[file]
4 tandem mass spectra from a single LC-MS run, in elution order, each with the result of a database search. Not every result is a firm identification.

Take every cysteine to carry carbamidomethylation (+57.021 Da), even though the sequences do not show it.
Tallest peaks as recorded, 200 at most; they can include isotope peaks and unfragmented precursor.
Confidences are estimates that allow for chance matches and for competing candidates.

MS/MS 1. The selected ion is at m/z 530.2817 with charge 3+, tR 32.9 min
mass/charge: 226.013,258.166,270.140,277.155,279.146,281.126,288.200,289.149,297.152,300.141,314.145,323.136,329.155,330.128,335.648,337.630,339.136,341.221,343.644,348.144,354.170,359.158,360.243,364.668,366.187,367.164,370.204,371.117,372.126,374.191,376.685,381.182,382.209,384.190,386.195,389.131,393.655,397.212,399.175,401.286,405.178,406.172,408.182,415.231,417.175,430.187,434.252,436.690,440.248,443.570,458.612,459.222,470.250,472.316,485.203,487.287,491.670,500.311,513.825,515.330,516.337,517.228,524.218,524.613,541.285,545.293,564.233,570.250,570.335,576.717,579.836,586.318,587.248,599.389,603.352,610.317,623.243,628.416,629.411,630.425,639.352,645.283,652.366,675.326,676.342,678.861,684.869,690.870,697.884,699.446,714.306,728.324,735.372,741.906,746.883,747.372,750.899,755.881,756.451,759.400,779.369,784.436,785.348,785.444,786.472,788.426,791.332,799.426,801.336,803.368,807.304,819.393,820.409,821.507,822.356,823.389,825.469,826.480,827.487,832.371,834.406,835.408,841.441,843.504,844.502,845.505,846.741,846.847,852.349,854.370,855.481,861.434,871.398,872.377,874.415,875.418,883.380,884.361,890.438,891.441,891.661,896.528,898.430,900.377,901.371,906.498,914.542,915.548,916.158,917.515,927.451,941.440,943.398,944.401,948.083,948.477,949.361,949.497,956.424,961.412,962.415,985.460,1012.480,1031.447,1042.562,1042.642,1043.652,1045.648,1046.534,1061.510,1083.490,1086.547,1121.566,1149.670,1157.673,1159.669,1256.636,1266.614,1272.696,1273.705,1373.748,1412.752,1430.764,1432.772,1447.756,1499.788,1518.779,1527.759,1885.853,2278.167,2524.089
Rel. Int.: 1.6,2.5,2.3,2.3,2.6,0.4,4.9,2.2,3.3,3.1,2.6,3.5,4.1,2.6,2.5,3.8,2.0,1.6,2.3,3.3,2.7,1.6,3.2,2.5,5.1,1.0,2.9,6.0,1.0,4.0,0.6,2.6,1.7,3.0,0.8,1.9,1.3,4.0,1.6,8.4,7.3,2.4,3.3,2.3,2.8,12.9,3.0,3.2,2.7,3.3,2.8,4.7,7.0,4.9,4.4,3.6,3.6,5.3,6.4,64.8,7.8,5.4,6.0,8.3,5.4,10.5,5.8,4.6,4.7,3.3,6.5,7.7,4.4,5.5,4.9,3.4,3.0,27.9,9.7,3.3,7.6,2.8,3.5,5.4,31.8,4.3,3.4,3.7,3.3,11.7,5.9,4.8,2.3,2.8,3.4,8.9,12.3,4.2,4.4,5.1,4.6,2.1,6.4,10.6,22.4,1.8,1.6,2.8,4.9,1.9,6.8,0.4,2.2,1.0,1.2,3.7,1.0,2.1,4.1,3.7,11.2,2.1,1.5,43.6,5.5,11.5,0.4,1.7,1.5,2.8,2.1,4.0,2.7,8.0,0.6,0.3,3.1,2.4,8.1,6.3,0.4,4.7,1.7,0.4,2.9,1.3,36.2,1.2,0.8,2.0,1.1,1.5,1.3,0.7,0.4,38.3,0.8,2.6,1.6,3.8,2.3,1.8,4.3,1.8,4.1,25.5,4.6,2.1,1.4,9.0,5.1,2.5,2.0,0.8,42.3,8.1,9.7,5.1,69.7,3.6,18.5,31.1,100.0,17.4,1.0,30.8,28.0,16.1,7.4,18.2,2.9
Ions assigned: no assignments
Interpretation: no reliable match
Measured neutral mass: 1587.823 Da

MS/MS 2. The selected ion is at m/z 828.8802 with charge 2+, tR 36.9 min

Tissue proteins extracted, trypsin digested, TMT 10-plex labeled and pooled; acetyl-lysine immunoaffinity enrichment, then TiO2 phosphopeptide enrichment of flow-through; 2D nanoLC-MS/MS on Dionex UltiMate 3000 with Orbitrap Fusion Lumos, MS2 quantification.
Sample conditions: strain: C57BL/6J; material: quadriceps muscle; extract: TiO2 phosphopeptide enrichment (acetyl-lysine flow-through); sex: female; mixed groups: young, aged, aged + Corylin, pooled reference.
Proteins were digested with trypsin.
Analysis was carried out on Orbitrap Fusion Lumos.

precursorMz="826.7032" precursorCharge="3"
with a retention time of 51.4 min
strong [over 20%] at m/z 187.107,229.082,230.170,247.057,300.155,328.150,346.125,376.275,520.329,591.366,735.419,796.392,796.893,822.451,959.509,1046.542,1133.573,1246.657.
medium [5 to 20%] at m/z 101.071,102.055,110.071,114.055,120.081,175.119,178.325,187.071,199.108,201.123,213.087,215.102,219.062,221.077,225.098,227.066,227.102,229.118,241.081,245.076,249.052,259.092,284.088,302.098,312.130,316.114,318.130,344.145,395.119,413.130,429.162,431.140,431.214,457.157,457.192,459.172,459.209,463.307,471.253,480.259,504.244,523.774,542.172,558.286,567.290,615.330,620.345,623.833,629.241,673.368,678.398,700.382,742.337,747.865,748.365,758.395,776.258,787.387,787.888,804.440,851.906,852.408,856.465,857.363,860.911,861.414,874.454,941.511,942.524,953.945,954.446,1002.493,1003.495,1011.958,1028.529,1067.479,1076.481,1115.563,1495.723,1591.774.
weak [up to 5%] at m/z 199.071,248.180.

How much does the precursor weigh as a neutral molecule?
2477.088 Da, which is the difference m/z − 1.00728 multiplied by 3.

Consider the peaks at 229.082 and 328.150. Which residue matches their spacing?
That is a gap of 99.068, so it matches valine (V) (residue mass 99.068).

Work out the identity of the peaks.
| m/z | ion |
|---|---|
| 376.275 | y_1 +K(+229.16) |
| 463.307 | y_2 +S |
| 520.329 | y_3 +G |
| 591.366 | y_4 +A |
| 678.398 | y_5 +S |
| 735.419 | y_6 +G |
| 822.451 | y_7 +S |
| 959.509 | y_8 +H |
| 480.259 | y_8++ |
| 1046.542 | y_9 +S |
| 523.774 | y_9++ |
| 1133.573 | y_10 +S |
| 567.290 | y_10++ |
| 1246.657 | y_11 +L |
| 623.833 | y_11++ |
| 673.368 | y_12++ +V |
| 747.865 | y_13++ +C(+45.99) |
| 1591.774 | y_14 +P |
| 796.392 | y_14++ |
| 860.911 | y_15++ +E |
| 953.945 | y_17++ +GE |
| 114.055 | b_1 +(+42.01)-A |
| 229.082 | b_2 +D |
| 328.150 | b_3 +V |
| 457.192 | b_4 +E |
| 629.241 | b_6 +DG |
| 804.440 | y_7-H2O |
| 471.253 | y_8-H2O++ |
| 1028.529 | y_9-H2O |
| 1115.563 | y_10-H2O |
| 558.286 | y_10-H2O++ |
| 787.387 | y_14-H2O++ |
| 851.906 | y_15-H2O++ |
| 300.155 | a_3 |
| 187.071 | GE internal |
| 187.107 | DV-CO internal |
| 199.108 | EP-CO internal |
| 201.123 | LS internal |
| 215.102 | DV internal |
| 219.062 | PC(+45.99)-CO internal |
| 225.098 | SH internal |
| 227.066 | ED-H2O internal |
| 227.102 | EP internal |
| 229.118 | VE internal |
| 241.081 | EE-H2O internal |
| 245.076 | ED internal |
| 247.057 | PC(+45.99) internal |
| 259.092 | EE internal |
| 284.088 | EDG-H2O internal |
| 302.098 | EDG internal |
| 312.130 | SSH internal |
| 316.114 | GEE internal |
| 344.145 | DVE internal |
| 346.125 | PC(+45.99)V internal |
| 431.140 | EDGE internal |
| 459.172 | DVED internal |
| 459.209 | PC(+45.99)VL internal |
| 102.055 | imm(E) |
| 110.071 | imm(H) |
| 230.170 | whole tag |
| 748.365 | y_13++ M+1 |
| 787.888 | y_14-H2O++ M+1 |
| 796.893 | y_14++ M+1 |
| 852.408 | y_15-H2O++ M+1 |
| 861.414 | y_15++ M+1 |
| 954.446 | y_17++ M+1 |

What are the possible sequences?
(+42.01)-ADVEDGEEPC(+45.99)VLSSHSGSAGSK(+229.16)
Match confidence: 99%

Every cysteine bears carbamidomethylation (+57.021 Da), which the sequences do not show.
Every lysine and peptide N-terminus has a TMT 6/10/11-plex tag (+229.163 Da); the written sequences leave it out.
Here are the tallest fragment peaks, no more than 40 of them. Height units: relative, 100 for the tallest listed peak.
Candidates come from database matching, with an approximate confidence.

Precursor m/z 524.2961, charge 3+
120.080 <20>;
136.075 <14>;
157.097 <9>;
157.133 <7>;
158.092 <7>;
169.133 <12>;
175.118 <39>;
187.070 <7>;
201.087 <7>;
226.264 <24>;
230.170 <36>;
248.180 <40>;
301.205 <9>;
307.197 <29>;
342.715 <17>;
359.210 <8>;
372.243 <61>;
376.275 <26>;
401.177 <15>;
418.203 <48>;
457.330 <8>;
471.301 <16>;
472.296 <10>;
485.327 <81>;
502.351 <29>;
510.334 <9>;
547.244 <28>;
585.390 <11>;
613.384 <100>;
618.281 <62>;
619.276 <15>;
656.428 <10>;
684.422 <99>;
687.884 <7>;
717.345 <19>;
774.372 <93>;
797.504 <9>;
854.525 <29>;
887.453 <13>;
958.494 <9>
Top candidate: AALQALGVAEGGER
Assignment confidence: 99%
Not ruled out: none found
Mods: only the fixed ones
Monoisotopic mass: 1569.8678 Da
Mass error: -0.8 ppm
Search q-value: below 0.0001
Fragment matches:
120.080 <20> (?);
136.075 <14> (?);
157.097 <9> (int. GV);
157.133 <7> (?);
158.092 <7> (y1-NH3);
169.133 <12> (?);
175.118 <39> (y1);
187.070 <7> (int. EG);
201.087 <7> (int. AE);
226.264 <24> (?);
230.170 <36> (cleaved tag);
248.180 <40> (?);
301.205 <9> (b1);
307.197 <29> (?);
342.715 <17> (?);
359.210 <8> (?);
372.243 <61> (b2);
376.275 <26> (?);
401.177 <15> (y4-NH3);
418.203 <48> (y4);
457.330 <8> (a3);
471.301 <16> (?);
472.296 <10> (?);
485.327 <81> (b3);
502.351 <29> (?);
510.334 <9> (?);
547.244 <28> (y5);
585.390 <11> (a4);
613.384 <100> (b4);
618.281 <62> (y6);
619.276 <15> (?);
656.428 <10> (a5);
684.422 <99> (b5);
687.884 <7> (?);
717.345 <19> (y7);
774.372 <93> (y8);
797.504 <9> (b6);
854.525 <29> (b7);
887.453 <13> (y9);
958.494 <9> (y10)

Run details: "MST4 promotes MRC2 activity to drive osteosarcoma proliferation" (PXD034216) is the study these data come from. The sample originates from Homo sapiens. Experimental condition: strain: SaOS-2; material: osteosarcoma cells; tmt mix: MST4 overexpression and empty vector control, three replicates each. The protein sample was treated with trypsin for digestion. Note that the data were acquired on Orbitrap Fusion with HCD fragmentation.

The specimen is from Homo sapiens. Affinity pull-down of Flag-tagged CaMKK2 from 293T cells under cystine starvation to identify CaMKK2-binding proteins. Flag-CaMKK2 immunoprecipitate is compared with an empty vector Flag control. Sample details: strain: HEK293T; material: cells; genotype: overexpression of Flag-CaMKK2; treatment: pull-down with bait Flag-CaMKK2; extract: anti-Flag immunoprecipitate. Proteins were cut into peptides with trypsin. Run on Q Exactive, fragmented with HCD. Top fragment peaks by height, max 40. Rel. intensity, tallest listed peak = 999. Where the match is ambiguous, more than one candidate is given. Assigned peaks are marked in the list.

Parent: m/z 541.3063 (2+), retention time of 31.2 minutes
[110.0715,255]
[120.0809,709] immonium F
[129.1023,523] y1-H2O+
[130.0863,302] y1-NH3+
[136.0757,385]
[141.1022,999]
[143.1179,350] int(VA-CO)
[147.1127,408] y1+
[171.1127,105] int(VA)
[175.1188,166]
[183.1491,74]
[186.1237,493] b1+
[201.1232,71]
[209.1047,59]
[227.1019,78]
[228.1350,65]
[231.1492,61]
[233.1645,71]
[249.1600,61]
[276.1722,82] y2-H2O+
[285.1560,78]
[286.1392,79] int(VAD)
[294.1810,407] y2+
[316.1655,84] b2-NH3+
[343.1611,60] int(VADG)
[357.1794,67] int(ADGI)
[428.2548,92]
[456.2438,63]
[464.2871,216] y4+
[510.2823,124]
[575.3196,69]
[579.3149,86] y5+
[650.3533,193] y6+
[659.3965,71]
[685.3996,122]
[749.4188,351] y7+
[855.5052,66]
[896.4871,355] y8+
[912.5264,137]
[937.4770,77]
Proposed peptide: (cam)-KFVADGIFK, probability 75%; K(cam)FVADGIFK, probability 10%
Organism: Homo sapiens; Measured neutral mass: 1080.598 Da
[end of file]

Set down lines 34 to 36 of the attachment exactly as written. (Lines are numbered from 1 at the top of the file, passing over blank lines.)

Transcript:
| 822.451 | y_7 +S |
| 959.509 | y_8 +H |
| 480.259 | y_8++ |